Surprisingly, Many California Lawyers Want To Have The Option Of Having Sex With Their Clients

It's all your fault, Arnie...

It’s all your fault, Arnie…

For most of the last century, sensible and rational lawyers accepted that exploiting the attorney-client relationship to have sex with their clients was unprofessional and unethical, without needing a formal rule to tell them the obvious. Then along came Steven Bochco’s popular TV drama “L.A. Law,” the over-heated saga of a high-rolling Los Angeles law firm and its libidinous lawyers. Most libidinous of all was domestic law specialist Arnie Becker, played by the then-blonde and dashing Corbin Bernsen. Arnie habitually slept with his clients when they were wealthy, sculptured, beautiful trophy wives trying to shed their husbands. This was not the image that the family law bar wanted to see broadcast to America, so lobbying efforts were undertaken in many state bars to formally declare Arnie’s nocturnal client conferences unethical, as they undoubtedly were.

California, being partially at fault for the uptick in the public’s false belief that lawyers use their practice as a virtual dating bar, was among the first states to pass an “Arnie Becker Rule,” though it had company, like Oregon, which amusingly anticipated Bill Clinton by including a strangely specific definition of what sexual intercourse was, and New York, which narrowly limited its prohibition to Arnie Becker and domestic relations lawyers like him. Other jurisdictions demurred, as well as the American Bar Association, which is supposed to seek consistency in the legal ethics rules. California’s new rule was one of the more wishy-washy ones, with Rule 3-120 stating that Continue reading

Now THAT’S An Unethical Lawyer!

Even Arnie didn't try THIS...

Even Arnie didn’t try THIS…

It’s bad enough that Minnesota lawyer Thomas P. Lowes had sex with his divorce client. That’s explicitly forbidden since Minnesota adopted ABA Model Rule 1.8 k, what “L.A. Law” fans fondly refer to as “the Arnie Becker Rule.” Not professional, exploits the relationship, interferes with independent judgment, a conflict of interest, you know, all that stuff.

But Lowes went a step further, and set some kind of a new record for…

  • gall,
  • unreasonable billing practices (ABA Rule 1.5)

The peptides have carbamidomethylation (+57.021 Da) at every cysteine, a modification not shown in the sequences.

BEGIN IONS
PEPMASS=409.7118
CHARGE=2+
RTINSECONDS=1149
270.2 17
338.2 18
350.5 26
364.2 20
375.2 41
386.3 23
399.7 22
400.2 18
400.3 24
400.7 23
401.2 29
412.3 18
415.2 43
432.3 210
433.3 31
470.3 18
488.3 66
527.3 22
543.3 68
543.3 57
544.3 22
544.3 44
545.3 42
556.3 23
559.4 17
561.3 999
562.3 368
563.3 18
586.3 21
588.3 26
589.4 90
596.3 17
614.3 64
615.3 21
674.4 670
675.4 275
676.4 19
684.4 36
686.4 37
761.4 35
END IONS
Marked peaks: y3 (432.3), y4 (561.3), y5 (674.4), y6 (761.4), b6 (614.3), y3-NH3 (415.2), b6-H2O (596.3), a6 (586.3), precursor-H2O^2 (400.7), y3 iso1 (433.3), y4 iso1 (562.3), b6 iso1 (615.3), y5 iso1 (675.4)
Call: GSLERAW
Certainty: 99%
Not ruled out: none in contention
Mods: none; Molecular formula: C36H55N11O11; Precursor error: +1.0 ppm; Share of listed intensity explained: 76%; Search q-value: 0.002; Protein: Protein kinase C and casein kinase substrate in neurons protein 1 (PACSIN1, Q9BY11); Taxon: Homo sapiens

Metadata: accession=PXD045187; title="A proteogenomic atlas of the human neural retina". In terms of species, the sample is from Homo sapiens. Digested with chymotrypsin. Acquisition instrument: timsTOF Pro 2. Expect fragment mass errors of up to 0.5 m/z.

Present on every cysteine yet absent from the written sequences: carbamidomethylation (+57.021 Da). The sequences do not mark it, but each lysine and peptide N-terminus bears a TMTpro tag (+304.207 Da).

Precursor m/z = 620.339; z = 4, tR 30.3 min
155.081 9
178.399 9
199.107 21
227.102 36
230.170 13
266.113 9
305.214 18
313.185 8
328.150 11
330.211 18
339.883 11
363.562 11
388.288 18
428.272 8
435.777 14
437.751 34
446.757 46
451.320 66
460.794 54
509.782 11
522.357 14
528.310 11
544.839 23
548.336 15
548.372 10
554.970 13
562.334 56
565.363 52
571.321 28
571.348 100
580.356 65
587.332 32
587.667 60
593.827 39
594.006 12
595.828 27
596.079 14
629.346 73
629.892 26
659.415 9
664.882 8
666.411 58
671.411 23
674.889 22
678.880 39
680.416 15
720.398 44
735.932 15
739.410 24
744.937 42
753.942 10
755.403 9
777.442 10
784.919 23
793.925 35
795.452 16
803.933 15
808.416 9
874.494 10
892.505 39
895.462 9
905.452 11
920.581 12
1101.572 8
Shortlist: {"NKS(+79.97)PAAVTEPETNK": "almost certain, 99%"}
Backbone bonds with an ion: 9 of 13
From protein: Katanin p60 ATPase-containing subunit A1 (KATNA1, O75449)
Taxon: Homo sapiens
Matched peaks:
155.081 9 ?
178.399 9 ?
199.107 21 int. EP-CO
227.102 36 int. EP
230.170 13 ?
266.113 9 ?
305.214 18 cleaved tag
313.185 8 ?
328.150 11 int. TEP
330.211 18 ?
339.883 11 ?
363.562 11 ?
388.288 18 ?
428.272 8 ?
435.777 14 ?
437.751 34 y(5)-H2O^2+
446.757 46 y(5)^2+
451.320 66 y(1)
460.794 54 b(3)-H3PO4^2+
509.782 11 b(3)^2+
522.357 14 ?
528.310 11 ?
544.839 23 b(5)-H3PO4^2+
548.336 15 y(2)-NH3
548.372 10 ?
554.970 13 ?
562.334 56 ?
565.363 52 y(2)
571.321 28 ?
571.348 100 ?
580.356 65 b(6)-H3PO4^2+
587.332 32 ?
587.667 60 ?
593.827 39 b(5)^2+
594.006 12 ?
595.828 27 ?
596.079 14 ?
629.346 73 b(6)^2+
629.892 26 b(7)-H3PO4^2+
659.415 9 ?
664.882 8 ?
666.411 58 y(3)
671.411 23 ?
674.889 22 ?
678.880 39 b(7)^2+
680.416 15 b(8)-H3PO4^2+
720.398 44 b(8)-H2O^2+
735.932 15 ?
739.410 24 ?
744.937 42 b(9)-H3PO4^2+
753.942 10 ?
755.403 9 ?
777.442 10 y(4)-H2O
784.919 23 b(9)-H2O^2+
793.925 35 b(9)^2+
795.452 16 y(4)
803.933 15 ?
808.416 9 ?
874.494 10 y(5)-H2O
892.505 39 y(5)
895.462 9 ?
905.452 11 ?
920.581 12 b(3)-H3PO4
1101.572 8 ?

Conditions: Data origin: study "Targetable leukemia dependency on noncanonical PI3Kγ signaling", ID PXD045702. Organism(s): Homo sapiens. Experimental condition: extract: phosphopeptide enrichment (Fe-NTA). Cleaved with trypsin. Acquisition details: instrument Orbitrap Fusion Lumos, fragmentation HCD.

• inflated self image, or
  • always working on the case, no matter what, OR
  • …mixing legal work with prostitution.

…by charging his client/lover/sex toy his hourly fee for the time they spent having sex!

Continue reading

Ethics Dunce: Innovative Legal Marketing

Would "Seinfeld's" Jackie Chiles be a worse spokeperson for lawyers than Arnie Becker? Hmmmm...

L.A. Law’ Actor Corbin Bernsen, whom we originally got to know as priapic divorce attorney Arnie Becker on the old TV lawyer series  “L.A. Law,” was recruited in 2009, fifteen years after “L.A. Law” went to re-run heaven, to serve as the paid spokesperson for Innovative Legal Marketing, a Virginia-based company providing marketing services for lawyers and law firms. Now Bernsen has filed a lawsuit claiming he’s owed more than $668,000 after the company allegedly breached its contract and dropped him.

I have no idea whether Bernsen or the marketing firm has the law on its side in the suit, but I do know this: for a legal services marketing firm to recruit the actor who played Arnie Becker to promote legal services is an implicit insult to the legal profession and the intelligence of the public. Continue reading

The Arnie Becker Rule [Updated 12/11/16]

For about 20 years, the consensus has been building in the legal profession that a lawyer sleeping with his clients is not only a bad idea, but also should be prohibited by the formal ethics rules. States like California, Oregon and New York quickly adopted such a rule while other bars resisted; when the ABA added the “no sex with clients” provision to is Model Rule 1.8 in 2003, more states followed suit. Now Virginia, one of the most respected bars in the country, is considering its first  pronouncement on the subject, in the form of a formal ethics opinion. Continue reading